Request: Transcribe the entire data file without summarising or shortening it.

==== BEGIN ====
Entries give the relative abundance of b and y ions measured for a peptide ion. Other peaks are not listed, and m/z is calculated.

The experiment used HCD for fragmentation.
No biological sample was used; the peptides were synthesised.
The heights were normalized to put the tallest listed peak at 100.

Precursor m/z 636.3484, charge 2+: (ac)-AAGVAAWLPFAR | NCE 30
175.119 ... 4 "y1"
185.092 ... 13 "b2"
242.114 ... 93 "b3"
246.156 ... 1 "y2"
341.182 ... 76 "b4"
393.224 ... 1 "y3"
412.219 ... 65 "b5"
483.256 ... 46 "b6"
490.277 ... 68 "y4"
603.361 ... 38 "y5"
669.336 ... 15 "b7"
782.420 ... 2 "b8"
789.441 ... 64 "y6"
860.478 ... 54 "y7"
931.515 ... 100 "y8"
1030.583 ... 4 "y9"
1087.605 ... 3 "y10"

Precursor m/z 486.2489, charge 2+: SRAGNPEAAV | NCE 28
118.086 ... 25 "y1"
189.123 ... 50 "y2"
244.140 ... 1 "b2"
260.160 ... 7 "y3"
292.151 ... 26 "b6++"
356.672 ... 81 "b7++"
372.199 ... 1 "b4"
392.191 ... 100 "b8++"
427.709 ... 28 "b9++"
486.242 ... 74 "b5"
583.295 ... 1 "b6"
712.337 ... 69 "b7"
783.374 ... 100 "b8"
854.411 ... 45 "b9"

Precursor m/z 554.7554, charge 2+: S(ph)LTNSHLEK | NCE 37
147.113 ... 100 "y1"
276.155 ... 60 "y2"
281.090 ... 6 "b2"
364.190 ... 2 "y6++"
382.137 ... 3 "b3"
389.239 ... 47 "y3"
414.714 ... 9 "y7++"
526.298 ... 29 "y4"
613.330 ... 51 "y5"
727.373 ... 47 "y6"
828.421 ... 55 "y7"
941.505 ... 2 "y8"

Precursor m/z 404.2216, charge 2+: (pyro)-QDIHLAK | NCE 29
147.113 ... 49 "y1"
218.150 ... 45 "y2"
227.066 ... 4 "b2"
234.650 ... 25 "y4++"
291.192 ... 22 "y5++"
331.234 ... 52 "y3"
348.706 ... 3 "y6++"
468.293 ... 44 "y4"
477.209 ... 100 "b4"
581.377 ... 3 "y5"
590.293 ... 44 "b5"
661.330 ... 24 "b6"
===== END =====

Entries give the relative abundance of b and y ions measured for a peptide ion. Other peaks are not listed, and m/z is calculated.

The experiment used HCD for fragmentation.
No biological sample was used; the peptides were synthesised.
The heights were normalized to put the tallest listed peak at 100.

Precursor m/z 636.3484, charge 2+: (ac)-AAGVAAWLPFAR | NCE 30
175.119 ... 4 "y1"
185.092 ... 13 "b2"
242.114 ... 93 "b3"
246.156 ... 1 "y2"
341.182 ... 76 "b4"
393.224 ... 1 "y3"
412.219 ... 65 "b5"
483.256 ... 46 "b6"
490.277 ... 68 "y4"
603.361 ... 38 "y5"
669.336 ... 15 "b7"
782.420 ... 2 "b8"
789.441 ... 64 "y6"
860.478 ... 54 "y7"
931.515 ... 100 "y8"
1030.583 ... 4 "y9"
1087.605 ... 3 "y10"

Precursor m/z 486.2489, charge 2+: SRAGNPEAAV | NCE 28
118.086 ... 25 "y1"
189.123 ... 50 "y2"
244.140 ... 1 "b2"
260.160 ... 7 "y3"
292.151 ... 26 "b6++"
356.672 ... 81 "b7++"
372.199 ... 1 "b4"
392.191 ... 100 "b8++"
427.709 ... 28 "b9++"
486.242 ... 74 "b5"
583.295 ... 1 "b6"
712.337 ... 69 "b7"
783.374 ... 100 "b8"
854.411 ... 45 "b9"

Precursor m/z 554.7554, charge 2+: S(ph)LTNSHLEK | NCE 37
147.113 ... 100 "y1"
276.155 ... 60 "y2"
281.090 ... 6 "b2"
364.190 ... 2 "y6++"
382.137 ... 3 "b3"
389.239 ... 47 "y3"
414.714 ... 9 "y7++"
526.298 ... 29 "y4"
613.330 ... 51 "y5"
727.373 ... 47 "y6"
828.421 ... 55 "y7"
941.505 ... 2 "y8"

Precursor m/z 404.2216, charge 2+: (pyro)-QDIHLAK | NCE 29
147.113 ... 49 "y1"
218.150 ... 45 "y2"
227.066 ... 4 "b2"
234.650 ... 25 "y4++"
291.192 ... 22 "y5++"
331.234 ... 52 "y3"
348.706 ... 3 "y6++"
468.293 ... 44 "y4"
477.209 ... 100 "b4"
581.377 ... 3 "y5"
590.293 ... 44 "b5"
661.330 ... 24 "b6"